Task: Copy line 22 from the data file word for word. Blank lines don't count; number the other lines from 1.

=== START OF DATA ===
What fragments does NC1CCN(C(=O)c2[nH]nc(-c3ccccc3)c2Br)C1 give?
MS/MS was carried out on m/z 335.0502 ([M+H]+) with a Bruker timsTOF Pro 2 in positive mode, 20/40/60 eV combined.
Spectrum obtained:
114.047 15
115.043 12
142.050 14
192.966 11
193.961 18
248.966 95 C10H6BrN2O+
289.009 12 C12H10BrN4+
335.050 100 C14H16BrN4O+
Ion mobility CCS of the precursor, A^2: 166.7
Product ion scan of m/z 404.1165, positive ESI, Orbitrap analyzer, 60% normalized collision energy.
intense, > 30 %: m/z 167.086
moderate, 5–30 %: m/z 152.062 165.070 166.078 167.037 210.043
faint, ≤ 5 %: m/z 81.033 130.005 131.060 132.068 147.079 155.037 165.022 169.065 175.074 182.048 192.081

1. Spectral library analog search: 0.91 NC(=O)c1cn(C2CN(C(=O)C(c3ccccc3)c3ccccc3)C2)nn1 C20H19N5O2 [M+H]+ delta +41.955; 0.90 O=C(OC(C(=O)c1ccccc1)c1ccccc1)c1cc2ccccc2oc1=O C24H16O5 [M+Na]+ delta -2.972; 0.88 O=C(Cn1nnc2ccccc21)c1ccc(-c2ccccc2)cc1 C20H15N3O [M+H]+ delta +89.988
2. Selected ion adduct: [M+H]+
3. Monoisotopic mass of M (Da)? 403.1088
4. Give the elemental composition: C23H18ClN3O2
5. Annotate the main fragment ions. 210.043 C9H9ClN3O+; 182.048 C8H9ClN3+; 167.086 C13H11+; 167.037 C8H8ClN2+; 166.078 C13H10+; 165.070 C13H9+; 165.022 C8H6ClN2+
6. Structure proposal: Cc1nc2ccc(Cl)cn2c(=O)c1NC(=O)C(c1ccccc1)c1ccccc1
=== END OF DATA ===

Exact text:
6. Structure proposal: Cc1nc2ccc(Cl)cn2c(=O)c1NC(=O)C(c1ccccc1)c1ccccc1